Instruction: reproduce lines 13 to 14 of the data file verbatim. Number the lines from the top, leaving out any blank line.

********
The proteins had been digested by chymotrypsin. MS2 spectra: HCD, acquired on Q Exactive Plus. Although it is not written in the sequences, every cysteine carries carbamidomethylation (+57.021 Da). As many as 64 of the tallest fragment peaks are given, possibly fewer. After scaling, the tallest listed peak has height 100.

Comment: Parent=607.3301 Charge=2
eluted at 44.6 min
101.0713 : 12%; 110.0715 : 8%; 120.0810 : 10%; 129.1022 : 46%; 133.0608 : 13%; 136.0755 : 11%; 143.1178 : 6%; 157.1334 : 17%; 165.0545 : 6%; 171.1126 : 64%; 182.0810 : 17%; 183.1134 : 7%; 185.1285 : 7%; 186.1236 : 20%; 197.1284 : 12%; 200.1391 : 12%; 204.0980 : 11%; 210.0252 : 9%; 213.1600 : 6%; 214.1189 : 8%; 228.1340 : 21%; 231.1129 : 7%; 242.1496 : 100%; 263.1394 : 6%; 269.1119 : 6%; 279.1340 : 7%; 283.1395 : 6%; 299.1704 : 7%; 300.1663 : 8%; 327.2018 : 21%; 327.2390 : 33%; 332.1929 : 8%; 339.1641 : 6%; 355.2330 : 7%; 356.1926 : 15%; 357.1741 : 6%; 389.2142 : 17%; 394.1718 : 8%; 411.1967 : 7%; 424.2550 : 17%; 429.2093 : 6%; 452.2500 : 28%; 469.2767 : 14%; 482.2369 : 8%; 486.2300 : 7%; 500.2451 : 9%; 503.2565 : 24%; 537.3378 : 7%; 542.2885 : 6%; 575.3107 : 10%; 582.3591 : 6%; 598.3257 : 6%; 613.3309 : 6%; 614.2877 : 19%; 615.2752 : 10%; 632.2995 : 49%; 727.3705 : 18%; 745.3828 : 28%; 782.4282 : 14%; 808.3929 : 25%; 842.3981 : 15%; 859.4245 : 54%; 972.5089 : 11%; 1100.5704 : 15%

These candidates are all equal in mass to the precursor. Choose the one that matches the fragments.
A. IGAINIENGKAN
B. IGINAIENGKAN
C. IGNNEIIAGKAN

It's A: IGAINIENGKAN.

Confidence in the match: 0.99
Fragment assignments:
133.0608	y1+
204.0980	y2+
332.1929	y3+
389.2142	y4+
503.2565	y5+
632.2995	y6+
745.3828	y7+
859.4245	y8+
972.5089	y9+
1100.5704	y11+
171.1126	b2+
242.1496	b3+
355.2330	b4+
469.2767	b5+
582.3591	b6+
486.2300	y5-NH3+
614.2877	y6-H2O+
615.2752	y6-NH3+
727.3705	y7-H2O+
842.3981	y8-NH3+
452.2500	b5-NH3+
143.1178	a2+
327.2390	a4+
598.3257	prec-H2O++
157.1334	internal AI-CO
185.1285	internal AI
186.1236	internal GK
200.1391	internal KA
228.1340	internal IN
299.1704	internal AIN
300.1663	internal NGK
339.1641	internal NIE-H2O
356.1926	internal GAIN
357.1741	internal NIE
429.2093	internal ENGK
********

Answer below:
204.0980	y2+
332.1929	y3+